Gilson Reicke 1/16th Scale Cub Miniatures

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Gilson Reicke 1/16th Scale Cub Miniatures

Postby Rudi » Sun Mar 16, 2008 8:36 am

I first heard of Gilson Reicke right here on, it came up in conversations about the detail in some of the Cub Toys produced by ERTL and others. Then Dave "Dirt Devil" Wiles sent me some info and pics of his acquistions :!:

So, what research I have turned up I thank Dave for the good tips, and I shall footnote appropriately for the quotes on the Gilson Reicke Cubs from other articles on the net.

Again, Farm Collector has some interesting articles, and Santa's Elves, is no exception. The Gilson section is quoted below.

Bill Vossler wrote:Scratch-built farm toys often begin as labors of love, created in a rush of playful fun, according to Gilson Riecke, Ev Weber and Terry Rouch.

Gilson, of Ruthven, Iowa, says, “That's why I build tractors. So I can have fun.”

Bill Vossler wrote:Gilson Riecke

Each scratch-builder began creating for different reasons, uses different materials and works differently to make his little masterpieces. Gilson Riecke became interested after he had made six patterns for tractors for the late Lyle Dingman, one of the farm toy hobby's earliest scratch-builders.

“That got me intrigued,” Gilson says, “and after that, I decided I wanted to try building tractors on my own.” His first was a Farmall Cub. “I built that one for myself. I made the Cub because no one else had made one, and I had a full-size one of my own.”

He followed that with a wide variety of tractors over the years: John Deere A, B, G, LA, M, MT, International Harvester F-12, F-14, 400, 450, Massey-Harris 44, Oliver 88, Minneapolis-Moline Jetstar, Allis-Chalmers WD-45, as well as a John Deere baler, corn sheller, farm engine, plow, Lindeman crawler, IH corn picker, farm engine, hay mower, 1-, 2- and 3-bottom plows, T-6 crawler, and various farm items, like grease guns, oil cans, cream separators, pump jacks and pumps, as well as others.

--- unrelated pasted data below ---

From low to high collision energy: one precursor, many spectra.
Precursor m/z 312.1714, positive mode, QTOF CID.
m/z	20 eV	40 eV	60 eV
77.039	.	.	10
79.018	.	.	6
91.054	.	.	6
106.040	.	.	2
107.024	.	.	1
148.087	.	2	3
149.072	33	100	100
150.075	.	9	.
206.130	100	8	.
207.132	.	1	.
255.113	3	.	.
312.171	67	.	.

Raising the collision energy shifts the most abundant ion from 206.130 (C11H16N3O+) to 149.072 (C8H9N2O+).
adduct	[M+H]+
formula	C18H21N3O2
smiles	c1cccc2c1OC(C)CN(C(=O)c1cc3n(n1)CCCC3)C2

Though all of Gilson's toys are essentially masterpieces, many people consider his Farmall F-20 the best. “When I got out of high school I was a mechanic for IH and I worked on a lot of F-20s, so it was a tractor I knew very well,” he recalls. “My dad had an F-20 on the farm, too. Those added up to reasons why I chose to make it.”

He said he wanted his F-20 to look real, and “real” meant extensive detail. That meant returning numerous times to the real F-20 until he'd gotten all the measurements, then scaling them down for the F-20 model. “The F-20 toy tractor is made up of 67 pieces,” he says. “For example, two of them are the seat and bracket. They're made of aluminum. The seat is separate and is riveted. Every piece you can see, we make. If it doesn't have bolts and burrs, it doesn't look real to me. Plus it's hard, and I like a challenge.”

The F-20 is representative of all of Gilson's work, but like each toy, it had specific needs to get it built. The wheel hub taper had to be altered, and the angle of the spark plugs had to be changed from the real tractors in order to make dies that would work. Spark plug wires—made of thin electrical wire—are stuck into miniature holes drilled in the block.

Some tractor engines can be done with a single cast, but not the F-20, which had to be split. “I wanted to be able to see the rail on the side, and the open pocket by the fan,” Gilson says, “which couldn't be accomplished unless the casting was split.” Without these little touches, he says, the tractor just didn't seem real enough to him. All his farm toy work is done in 1/16th scale.

Gilson doesn't like to make too many of any one project. “We could make more of any of them if we wanted, but we aren't trying for numbers. Plus I want it to remain fun.”

    Gilson Reicke:

    Farmall Cub


    1947-1954 Cub with Cub-22 Sickle Mower


    1950 Farmall Cub Demonstrator


    1954-1956 Cub with Cub-22 Sickle Mower


    1963-1968 Lo-Boy With 3 Blade Mower


    1976-1978 Red Square Nosed Cub


    1976-1978 Yellow and White Square Nose with 3 Blade Mower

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